According to Pauline Jelinek, "Pentagon creating civilian Language Corps to help in times of war, emergencies", AP wire, 5/9/2007:
The Pentagon is setting up a civilian Language Corps, a cadre of some 1,000 foreign-language speakers who can help the government in times of war and national emergencies.
In a three-year pilot program, the Defense Department will recruit volunteers and do testing to see if such a program would work. If successful, a permanent corps could be developed, said Robert Slater, who heads the Pentagon personnel office's security education program.
"The federal government can't possibly identify, hire and warehouse professionals with skills in 150 languages," Slater said Wednesday. "So it's invaluable to be able to respond in emergencies, whether international or national."
Prof. Dennis Baron wrote about an earlier stage of this process, back in January -- "Pentagon declares foreign language a weapon. O.K., maggots, drop and give me 50 conjugations".
"Drop and give me 50 conjugations" is clever, I like that -- but Prof. Baron's picture of this problem's history is bizarrely off the mark:
...the U.S. is way behind in terms of the foreign language arms race.
That’s because government policy for the past century and a half has been to ensure that real Americans speak only English, whether voluntarily or by force.
For some of the history of how wrong this is, with respect to the WWII era, see these Language Log posts: "A tale of two societies" (3/1/2007); "Linguistics in 1940" (3/11/2007); "The Intensive Language Program" (3/20/2007); "The Chinese Episode" (3/21/2007); "The Burmese story" (4/8/2007).
As for the situation today, the Defense Language Institute is a large and extremely effective organization. And the Education Department's alphabet soup of foreign-language programs ( Fulbright-Hayes, FLAS, LRC, NRC, LEAS, SEAS. etc.) may not work as well as they should, but this is not because of a government policy that they should fail, but rather, according to a recent review by the National Academies, because of inadequate implementation by educational institutions. And perhaps in some cases, because of outright diversion of resources from language instruction into areas of more interest to some academics, such as literature.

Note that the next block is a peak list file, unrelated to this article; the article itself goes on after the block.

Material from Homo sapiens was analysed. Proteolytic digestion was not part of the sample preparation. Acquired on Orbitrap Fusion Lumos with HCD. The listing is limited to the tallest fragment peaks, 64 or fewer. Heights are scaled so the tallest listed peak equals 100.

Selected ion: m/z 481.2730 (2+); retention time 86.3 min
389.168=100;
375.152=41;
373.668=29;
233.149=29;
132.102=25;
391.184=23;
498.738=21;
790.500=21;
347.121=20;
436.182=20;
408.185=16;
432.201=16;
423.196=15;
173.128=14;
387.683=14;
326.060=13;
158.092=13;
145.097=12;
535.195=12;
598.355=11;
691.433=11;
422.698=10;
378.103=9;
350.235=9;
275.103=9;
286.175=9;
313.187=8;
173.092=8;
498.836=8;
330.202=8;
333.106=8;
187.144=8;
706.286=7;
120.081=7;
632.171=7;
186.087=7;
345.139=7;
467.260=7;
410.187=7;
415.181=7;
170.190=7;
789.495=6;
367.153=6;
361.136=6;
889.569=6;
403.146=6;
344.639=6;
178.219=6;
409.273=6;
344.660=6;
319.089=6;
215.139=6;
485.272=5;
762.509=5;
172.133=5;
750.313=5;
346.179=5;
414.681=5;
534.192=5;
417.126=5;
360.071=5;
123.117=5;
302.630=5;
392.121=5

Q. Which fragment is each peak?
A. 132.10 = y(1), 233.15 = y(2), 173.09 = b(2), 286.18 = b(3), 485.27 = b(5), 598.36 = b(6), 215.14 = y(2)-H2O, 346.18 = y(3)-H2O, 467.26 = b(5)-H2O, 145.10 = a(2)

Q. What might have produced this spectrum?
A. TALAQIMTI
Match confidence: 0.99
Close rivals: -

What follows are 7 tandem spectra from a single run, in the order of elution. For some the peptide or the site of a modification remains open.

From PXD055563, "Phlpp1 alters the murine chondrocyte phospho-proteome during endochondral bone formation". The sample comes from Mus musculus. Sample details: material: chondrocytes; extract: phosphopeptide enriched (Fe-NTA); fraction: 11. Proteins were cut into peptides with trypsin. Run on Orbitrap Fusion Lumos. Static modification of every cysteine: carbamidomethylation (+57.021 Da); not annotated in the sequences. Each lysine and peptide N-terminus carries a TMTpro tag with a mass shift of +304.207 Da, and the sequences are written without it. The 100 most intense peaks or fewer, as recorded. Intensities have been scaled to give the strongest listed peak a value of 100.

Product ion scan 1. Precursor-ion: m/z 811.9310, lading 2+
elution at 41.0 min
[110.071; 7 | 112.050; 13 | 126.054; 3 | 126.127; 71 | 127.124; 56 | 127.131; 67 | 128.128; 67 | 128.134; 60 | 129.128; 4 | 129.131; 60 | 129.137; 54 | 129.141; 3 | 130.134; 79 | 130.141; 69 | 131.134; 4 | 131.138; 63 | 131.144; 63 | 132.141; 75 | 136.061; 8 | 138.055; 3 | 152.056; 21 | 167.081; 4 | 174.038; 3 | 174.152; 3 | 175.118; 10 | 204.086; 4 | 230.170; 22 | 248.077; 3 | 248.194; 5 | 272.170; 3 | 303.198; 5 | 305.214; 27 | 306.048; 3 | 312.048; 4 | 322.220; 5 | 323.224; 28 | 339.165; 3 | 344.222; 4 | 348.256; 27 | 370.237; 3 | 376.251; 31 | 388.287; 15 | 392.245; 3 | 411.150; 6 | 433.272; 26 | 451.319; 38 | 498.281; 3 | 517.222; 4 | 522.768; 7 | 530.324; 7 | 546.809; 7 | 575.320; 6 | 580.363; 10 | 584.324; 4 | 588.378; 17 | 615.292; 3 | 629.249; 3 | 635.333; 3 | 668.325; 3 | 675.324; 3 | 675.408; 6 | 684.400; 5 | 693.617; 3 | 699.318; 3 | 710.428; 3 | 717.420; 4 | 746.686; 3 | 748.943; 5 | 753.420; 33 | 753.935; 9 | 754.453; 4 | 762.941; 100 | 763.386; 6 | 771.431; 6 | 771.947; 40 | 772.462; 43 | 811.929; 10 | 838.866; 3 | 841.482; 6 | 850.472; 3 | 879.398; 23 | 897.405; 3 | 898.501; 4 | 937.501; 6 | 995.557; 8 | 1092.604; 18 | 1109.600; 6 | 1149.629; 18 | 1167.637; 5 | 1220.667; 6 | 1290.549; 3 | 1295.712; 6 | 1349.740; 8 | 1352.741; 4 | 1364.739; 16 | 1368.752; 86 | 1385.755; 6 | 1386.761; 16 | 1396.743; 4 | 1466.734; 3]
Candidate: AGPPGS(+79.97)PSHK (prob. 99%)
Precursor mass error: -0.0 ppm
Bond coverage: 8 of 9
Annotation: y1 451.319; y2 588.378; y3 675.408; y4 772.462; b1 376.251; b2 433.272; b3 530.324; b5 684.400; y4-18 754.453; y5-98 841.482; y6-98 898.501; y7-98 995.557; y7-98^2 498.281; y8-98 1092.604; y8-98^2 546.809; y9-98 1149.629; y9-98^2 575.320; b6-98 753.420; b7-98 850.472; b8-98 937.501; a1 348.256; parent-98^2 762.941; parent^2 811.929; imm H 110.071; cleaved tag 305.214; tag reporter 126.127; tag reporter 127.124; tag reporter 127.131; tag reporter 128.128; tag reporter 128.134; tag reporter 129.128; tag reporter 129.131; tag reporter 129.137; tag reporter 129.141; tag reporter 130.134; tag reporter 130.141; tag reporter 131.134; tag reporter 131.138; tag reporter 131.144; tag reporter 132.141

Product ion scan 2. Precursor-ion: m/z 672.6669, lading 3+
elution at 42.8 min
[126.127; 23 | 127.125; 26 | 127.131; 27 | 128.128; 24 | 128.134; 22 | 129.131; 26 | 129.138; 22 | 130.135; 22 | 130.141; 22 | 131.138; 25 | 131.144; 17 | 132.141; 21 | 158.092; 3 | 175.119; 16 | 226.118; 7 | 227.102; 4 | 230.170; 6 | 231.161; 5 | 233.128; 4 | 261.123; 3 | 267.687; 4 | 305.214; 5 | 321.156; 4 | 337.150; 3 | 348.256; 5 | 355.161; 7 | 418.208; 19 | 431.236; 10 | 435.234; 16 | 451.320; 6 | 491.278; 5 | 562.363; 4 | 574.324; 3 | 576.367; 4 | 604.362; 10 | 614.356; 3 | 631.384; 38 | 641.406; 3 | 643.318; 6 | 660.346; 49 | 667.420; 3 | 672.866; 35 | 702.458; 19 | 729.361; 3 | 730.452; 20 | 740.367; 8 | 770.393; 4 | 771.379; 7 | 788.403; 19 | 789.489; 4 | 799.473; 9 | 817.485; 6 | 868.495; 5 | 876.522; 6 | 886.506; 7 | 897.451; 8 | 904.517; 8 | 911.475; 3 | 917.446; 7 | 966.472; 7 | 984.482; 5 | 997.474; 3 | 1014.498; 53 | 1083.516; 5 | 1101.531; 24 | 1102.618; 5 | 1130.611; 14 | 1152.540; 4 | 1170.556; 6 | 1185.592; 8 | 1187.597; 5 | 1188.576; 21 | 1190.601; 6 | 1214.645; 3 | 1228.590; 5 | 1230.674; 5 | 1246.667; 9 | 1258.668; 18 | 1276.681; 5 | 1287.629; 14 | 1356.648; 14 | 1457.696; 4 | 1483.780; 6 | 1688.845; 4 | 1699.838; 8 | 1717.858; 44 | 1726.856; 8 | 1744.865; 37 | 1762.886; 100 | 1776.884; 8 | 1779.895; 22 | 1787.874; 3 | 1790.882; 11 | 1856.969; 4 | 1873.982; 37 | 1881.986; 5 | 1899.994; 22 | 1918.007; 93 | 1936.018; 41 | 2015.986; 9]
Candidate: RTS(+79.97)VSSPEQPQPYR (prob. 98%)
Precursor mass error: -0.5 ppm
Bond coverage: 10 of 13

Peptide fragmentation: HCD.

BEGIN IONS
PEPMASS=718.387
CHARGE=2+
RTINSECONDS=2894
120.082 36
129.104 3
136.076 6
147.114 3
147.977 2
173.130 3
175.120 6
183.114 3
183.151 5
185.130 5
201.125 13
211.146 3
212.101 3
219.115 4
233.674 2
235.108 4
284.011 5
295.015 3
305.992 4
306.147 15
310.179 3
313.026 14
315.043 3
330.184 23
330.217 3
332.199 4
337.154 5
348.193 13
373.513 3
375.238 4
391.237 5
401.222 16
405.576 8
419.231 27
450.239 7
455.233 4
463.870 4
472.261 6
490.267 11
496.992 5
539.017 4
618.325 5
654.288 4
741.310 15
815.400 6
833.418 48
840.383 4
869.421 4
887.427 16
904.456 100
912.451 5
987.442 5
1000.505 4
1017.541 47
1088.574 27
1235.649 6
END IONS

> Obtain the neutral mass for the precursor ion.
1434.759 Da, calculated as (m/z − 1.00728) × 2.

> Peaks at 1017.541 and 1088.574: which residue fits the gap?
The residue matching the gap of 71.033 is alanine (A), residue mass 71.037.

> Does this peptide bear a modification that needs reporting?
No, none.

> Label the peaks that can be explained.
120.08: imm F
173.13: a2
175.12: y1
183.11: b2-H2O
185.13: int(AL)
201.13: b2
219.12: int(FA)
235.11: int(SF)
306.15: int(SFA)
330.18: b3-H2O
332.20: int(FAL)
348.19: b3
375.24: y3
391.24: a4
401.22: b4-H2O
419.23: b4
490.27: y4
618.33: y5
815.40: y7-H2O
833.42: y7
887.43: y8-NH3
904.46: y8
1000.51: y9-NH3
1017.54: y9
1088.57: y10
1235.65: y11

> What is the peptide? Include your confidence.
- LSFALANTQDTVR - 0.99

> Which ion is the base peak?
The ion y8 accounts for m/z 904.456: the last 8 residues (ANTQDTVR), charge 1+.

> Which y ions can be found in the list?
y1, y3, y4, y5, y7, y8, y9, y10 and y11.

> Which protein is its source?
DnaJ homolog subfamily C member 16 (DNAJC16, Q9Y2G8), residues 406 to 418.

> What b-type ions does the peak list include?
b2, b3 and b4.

Wiith respect to attitudes towards Americans' knowledge of foreign languages, the main difference between 1941 and 2007 seems to be that in 1941, academics and other intellectuals were somewhat ahead of the government in planning and acting to provide for national linguistic needs, while in 2007, they're way behind, with many if not most of them uninterested in cooperating, and some actively obstructing.
I don't know how Prof. Baron feels about this, but my reading of our colleagues' attitudes is that many of them are indifferent to the problem of foreign language instruction, and therefore happy to see the federal funds allocated for this purpose diverted to the study of literature and other areas that interest them more. A smaller fraction is actively opposed to anything that would improve pool of foreign-language talent available to the government. To blame the results on a "government policy ... to ensure that real Americans speak only English" is bizarre.
How could Prof. Baron carry on at such length in a way that seems to be so strongly at variance with the elementary and easily-discovered facts of the case? Well, of course, he's focusing on the question of whether immigrants should be encouraged to learn English, and the whole set of issues that this brings up: accomodation to non-English speakers, bilingual education, and so on. He's written about this before, more than once, as we have here; and on this point, I generally agree with him.
But this is not the same as the problem of ensuring that enough citizens are proficient both in English and in a wide range of other languages, especially with respect to what he jokily calls the "foreign language arms race", that is, the availability of foreign-language speakers for the diplomatic service, the military, and the intelligence services. And it's discouraging that Prof. Baron, an eminent intellectual who clearly knows a lot about many things, is apparently ignorant of the history of this other question, and uninterested in it except as a stick to beat the nativists with.
[OK, I'm being just a tad unfair to Prof. Baron, as this 2001 NYT Op-Ed (" America Doesn't Know What the World Is Saying", 10/27/2001) demonstrates. But even in that piece, he writes that
The federal government might give financial help to colleges trying to improve their programs in Arabic and other strategically important languages. Congress could offer subsidies to students at accredited four-year colleges who choose to study these languages.
as if that's not exactly what the various Title VI centers and other programs have been trying to do. Is it possible that neither he nor the editors of the NYT knew that?]Posted by Mark Liberman at May 10, 2007 08:31 AM